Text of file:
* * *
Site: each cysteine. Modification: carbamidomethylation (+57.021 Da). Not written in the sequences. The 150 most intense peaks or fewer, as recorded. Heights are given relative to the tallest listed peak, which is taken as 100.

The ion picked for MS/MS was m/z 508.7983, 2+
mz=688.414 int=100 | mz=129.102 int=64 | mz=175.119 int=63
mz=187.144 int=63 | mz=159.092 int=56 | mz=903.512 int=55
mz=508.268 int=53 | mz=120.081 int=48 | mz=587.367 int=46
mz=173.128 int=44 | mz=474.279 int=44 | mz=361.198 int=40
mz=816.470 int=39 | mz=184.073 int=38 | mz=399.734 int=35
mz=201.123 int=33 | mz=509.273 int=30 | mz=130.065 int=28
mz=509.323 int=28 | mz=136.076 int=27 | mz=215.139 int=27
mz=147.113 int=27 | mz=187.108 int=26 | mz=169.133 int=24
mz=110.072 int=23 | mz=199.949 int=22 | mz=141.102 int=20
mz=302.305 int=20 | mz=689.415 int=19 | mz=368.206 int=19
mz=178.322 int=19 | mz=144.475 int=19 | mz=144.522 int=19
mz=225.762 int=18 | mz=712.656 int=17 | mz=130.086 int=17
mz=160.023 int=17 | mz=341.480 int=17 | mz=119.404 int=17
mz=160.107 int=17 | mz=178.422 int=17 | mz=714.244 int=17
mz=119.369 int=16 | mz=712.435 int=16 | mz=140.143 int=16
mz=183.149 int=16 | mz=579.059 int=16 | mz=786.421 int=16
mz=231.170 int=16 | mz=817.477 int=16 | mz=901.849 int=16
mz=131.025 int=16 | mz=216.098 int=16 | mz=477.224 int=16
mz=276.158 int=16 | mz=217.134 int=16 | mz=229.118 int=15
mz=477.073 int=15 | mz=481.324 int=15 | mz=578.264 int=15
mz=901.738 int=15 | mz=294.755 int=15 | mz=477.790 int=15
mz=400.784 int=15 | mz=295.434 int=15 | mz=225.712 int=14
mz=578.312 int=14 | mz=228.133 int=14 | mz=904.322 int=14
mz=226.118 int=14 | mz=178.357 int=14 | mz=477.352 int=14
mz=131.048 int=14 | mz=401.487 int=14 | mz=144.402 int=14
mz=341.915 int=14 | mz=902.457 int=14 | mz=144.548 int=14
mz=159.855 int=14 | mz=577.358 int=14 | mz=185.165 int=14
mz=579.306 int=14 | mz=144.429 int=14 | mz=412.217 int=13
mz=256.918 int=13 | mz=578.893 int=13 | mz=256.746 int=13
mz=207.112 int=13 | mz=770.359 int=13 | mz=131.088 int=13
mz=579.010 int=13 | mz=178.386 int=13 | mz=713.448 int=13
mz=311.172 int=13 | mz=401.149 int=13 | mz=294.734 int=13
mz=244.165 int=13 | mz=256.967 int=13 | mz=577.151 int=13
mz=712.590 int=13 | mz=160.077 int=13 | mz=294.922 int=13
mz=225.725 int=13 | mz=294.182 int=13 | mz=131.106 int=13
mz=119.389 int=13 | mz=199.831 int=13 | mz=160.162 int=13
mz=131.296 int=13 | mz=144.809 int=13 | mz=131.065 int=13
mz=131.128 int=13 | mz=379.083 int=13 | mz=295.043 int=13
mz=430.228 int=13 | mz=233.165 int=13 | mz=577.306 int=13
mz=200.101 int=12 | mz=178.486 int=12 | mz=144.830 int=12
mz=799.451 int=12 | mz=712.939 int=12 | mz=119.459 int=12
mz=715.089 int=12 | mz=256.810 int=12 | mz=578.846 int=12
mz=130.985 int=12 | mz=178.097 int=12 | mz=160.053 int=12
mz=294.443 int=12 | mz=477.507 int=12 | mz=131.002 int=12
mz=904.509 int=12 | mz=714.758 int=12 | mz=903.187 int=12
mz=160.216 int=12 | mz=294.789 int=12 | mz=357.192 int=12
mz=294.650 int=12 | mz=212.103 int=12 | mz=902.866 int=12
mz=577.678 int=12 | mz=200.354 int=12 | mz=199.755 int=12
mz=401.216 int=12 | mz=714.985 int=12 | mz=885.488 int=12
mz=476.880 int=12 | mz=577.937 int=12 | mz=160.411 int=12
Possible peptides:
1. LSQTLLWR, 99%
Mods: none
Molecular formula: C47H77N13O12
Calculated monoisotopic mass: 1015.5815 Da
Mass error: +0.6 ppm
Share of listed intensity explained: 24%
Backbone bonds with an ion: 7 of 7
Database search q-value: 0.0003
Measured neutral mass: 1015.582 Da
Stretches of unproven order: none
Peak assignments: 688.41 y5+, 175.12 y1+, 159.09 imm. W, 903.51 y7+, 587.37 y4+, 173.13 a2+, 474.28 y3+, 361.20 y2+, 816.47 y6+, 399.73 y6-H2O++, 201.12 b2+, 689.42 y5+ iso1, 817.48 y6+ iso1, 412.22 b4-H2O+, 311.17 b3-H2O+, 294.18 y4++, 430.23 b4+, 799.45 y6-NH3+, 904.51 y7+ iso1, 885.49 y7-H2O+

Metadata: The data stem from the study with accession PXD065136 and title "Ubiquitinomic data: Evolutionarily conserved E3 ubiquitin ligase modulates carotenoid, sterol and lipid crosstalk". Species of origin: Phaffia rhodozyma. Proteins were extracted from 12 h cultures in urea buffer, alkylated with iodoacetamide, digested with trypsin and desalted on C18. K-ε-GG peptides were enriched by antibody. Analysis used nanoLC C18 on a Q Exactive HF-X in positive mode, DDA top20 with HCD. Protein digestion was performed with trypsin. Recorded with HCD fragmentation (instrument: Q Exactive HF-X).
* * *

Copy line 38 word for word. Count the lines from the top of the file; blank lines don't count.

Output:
mz=119.389 int=13 | mz=199.831 int=13 | mz=160.162 int=13